During the floods in the summer of 2015, 86 people died and more than 500,000 people were affected as rivers swelled with monsoon rains and glacial melt, and floodwaters engulfed various parts of Pakistan.
National Health Emergency Preparedness and Response Network said that disease had begun to strike in the aftermath of flood, with hundreds of cases of diarrhoea, dengue fever and skin and eye infections being reported in all affected areas.
Previous floods have been much worse: in 2010, 20 percent of the country was underwater, displacing more than 20 million people and killing around 2,000.
Scientists are increasingly drawing links between climate change and natural disasters including the 2010 floods, according to Germanwatch, a think tank that ranked Pakistan the tenth most vulnerable country to climate change in its Global Climate Risk Index 2015.
Pakistan has signed onto the Hyogo Framework, which aims to better equip countries and communities to deal with disasters, and the government in 2013 approved a National Disaster Risk Reduction (DRR) Policy. Under that policy, funding for the National Disaster Management Authority (NDMA) was increased from PKR 93 million (about USD 907,000) in the 2011/2012 fiscal year to PKR 169 million in 2014/2015.
The current floods show that the government is not working fast and efficiently enough. These disasters are exposing its weaknesses and the fact that they are unable to meet the challenges that climate change is likely to throw upon us.
For example, the country’s century-old water management system will continue to be overwhelmed during heavy rains until the government invests in an overhaul.
The problem is not only one of allocating funding; it also has to do with Pakistan’s inability to implement policies efficiently at different levels of government.
So far the government is tackling disasters, especially floods, with a reactive approach: when floods occur, they start their operations. There is a need to take DRR as a developmental issue and to institutionalize it and adopt proactive approach by building the capacity of institutions of and communities.
The poor response to the floods “indicates a severe crisis of management and governance”.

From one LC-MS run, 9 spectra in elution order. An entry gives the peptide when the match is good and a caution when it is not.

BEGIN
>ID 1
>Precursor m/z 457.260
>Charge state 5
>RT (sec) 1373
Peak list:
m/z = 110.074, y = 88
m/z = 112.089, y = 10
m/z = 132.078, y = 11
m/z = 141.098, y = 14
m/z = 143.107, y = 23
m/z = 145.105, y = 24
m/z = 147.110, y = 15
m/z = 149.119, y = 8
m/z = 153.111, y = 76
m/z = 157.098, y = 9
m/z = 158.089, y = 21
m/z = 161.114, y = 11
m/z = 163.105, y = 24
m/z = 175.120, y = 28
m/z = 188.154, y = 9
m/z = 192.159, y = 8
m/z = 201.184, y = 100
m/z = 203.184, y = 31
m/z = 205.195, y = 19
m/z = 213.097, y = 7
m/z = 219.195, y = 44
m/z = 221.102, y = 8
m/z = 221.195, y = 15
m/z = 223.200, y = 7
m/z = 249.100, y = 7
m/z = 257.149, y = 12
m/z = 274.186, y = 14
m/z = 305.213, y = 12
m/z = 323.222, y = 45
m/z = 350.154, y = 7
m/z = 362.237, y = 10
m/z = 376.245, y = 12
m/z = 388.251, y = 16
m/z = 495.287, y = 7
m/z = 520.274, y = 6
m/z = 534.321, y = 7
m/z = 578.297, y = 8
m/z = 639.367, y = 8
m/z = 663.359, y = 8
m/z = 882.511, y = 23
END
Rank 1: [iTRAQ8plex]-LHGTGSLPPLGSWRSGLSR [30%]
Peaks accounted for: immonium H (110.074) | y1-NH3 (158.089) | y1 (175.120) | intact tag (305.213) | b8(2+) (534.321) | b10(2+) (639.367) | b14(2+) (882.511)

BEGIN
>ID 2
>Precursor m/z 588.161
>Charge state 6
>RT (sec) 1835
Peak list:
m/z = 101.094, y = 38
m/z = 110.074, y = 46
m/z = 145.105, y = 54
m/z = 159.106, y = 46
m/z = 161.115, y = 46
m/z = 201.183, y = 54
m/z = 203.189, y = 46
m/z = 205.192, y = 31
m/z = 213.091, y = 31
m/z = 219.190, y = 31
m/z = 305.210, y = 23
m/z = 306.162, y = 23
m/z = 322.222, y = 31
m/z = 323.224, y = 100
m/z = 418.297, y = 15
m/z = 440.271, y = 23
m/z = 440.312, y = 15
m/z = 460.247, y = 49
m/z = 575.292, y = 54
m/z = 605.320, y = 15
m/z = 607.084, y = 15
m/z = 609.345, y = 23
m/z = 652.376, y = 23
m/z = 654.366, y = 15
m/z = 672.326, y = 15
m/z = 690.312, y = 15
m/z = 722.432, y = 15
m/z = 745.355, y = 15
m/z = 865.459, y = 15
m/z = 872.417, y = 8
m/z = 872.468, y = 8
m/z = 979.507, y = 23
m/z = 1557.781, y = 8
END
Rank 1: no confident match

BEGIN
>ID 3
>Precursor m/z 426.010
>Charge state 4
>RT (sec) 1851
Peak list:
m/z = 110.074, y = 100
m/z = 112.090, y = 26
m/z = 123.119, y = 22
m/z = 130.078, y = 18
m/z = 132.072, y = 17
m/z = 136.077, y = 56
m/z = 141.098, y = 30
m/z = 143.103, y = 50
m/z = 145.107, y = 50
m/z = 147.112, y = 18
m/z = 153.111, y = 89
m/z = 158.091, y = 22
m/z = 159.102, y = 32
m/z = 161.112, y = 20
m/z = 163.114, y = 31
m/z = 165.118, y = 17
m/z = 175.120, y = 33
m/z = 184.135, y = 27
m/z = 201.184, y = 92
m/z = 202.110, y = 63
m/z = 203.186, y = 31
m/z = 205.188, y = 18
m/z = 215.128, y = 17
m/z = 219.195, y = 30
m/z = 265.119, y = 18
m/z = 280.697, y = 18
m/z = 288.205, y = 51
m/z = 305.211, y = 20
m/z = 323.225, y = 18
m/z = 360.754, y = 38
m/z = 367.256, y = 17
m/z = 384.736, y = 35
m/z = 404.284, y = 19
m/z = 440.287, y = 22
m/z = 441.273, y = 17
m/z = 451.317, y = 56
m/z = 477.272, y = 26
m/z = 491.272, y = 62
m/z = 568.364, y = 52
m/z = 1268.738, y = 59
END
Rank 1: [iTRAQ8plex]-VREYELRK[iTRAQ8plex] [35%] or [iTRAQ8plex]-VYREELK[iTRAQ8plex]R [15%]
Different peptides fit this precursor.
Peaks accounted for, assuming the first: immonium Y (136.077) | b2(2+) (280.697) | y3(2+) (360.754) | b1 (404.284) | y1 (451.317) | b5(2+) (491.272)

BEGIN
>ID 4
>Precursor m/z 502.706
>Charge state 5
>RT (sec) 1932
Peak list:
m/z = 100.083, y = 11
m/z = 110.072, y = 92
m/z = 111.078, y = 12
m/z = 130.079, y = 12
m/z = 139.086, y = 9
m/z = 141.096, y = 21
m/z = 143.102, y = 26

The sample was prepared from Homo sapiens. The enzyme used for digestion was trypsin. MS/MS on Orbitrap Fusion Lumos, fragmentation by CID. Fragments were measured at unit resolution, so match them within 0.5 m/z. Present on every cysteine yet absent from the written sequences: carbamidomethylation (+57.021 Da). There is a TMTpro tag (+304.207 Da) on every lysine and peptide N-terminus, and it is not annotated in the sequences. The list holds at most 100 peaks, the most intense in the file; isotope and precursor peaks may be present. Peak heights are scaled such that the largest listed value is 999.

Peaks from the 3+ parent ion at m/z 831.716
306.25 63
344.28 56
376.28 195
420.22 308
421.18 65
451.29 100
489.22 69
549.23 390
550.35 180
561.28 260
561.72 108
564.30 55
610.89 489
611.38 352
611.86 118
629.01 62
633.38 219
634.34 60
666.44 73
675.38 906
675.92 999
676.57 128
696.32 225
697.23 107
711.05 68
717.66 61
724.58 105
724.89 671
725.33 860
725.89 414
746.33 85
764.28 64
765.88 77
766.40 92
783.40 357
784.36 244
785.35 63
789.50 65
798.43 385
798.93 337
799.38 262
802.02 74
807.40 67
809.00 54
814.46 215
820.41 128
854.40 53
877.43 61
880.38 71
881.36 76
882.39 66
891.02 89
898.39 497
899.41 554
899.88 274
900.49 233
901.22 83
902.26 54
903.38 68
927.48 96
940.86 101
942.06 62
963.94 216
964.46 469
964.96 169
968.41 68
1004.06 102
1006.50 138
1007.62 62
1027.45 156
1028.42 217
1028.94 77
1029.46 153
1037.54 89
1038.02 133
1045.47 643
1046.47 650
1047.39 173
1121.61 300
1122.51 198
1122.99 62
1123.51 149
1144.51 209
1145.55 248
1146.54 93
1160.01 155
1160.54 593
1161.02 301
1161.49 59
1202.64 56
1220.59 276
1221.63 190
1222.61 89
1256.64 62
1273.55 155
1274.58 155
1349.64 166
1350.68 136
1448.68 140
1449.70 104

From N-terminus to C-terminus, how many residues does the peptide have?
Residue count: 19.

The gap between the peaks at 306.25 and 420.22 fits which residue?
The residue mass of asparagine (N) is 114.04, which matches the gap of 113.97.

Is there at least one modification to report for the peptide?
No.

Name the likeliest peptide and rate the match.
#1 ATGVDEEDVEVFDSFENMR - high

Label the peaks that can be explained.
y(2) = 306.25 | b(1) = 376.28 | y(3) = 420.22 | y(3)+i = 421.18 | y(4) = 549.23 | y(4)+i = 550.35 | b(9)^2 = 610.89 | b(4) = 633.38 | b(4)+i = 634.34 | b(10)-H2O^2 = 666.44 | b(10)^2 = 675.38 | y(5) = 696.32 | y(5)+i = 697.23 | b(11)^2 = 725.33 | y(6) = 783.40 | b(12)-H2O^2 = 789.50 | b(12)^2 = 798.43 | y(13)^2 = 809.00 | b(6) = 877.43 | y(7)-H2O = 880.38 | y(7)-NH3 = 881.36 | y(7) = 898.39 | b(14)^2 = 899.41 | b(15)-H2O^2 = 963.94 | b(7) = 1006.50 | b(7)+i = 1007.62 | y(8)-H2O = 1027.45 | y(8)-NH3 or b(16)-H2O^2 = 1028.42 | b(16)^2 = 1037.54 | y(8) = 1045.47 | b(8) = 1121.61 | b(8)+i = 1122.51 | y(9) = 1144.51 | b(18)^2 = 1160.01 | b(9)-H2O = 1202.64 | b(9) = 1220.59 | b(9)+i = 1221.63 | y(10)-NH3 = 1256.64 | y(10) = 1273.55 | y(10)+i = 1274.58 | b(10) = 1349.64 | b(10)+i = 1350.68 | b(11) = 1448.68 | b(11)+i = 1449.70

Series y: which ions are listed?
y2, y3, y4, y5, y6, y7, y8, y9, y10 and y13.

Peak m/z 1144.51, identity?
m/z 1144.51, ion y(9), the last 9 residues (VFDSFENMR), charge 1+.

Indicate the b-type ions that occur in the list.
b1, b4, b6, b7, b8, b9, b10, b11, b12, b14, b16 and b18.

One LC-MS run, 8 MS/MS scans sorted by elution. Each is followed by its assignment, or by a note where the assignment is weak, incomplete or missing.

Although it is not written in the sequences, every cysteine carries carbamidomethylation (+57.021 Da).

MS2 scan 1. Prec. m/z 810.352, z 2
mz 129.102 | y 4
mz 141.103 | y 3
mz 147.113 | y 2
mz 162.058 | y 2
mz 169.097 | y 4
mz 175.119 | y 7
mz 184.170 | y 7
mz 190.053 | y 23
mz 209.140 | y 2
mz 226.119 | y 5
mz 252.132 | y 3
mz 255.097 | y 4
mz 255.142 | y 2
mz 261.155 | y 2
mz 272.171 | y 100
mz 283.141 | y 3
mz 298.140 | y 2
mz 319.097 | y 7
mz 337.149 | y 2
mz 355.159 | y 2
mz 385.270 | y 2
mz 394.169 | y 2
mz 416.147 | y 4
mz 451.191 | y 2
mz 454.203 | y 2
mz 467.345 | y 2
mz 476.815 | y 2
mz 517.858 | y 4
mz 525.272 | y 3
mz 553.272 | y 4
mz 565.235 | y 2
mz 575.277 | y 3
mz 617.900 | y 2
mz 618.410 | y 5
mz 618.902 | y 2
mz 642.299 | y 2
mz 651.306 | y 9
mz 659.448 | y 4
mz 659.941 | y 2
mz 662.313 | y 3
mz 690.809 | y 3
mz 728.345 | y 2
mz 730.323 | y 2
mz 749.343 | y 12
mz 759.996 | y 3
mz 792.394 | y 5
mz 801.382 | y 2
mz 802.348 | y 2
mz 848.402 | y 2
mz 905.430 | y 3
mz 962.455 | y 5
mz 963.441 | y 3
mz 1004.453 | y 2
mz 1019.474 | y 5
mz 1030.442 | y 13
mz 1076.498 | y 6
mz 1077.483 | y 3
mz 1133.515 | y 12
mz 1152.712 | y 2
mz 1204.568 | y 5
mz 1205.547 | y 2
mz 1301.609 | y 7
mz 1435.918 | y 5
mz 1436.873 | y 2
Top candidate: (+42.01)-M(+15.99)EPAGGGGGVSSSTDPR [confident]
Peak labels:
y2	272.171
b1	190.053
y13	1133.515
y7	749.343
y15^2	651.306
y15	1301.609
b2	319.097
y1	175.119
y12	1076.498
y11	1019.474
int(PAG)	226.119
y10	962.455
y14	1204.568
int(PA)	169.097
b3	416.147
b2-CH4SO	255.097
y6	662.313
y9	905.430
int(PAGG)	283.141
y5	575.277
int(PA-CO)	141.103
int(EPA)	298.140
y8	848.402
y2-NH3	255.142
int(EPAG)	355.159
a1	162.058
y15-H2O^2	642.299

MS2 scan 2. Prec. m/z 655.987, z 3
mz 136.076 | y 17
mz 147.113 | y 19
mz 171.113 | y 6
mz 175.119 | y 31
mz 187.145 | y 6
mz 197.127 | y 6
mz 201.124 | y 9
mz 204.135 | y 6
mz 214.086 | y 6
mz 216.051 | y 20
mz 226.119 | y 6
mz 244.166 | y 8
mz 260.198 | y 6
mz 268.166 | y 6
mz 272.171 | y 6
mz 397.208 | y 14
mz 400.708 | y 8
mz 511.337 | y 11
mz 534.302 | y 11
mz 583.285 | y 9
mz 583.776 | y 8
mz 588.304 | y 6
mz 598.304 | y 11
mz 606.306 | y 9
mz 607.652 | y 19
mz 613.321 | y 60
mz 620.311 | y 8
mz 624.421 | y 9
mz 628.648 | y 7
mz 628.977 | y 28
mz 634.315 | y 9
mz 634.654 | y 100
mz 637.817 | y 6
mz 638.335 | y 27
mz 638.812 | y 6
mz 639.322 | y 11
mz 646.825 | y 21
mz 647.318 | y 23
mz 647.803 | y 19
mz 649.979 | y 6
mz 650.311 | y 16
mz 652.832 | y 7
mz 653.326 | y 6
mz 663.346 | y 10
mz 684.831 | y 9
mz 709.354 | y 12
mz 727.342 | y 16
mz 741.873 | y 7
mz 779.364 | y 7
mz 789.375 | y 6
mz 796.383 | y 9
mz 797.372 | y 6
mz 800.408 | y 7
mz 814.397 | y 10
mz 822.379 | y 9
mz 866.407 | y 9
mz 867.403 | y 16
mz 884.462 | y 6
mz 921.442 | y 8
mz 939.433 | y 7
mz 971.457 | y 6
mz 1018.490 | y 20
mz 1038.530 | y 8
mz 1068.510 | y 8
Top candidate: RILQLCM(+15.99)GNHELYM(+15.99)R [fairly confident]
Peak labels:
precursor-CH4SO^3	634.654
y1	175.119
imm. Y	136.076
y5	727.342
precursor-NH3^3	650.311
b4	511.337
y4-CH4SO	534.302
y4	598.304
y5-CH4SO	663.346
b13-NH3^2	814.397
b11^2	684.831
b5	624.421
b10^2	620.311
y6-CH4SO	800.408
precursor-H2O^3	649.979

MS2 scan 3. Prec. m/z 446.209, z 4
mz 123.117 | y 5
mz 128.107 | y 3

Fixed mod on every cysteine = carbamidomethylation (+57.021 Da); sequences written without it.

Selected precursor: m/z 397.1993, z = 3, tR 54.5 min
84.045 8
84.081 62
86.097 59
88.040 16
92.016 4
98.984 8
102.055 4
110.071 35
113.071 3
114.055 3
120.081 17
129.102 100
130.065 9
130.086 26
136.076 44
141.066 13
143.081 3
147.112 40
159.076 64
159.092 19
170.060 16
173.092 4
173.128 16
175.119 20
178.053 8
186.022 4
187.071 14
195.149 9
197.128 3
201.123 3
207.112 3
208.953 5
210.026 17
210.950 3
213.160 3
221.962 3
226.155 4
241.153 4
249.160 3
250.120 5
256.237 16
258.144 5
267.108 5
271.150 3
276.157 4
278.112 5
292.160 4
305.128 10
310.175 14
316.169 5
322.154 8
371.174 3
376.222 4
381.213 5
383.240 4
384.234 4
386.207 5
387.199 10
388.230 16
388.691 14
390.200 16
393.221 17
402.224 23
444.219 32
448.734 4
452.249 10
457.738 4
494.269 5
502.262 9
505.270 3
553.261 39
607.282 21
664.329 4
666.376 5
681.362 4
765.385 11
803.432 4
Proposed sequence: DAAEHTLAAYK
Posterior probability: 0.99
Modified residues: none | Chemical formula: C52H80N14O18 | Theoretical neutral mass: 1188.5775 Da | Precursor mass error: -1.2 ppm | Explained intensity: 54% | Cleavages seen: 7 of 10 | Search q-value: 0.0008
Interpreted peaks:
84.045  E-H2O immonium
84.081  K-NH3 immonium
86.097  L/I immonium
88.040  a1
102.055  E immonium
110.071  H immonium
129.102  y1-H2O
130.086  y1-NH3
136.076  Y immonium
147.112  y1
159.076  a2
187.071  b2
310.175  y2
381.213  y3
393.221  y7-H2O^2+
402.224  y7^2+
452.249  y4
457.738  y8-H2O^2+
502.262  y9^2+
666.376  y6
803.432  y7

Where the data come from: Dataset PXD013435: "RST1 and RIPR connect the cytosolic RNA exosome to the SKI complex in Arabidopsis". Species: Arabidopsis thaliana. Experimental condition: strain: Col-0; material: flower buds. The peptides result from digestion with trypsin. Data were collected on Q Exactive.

The NMDA admitted that there is a need for “better inter-agency coordination. If the NDMA thinks that it can reverse climate change by hanging a few banners on the roads in Islamabad and elsewhere then good luck to it.
|Ten things to do before a flood|
|There’s no way to prevent the heavy rains or glacial melt that lead to floods. And when preventing these events from causing inundations is possible, it often involves major infrastructural projects. But there is much that can be done at the local level to reduce the harm caused when floods do occur.
Here’s a selection, drawn from a recent risk assessment report carried out on the Kashmore district of Pakistan’s southwestern Sindh province.
|Continually maintain and reinforce bunds|
|Pave key road links|
|Encourage farmers to insure livestock|
|Maintain emergency stocks of fodder|
|Clean sewers before each monsoon season|
|Restrict dumping of solid waste into rivers|
|Train community leaders to deliver early warning messages|
|Identify safe sites for poor people living in flood-prone areas|
|Encourage school enrolment to increase literacy and disaster awareness|
|Step up first aid training|
|Source: Alhasan Systems|
Mounting evidence suggests that anthropogenic or manmade causes have accelerated the pace at which glaciers retreat all over the world. Pakistan’s mountainous north is covered by as many as 5000 glaciers, many of which are not retreating, but remain exposed to greenhouse gases that are bound to have an adverse effect. Pakistan’s own carbon footprint is negligible, but its coping mechanisms in the face of disaster are largely inadequate. Glacial melt has catalyzed numerous natural disasters in Pakistan, including the devastating flood of 2010 and more recently the flash floods in Chitral District this July. The frequency of extreme events driven by climate change has increased manifold over the last decade and poses grave new challenges for policy planning.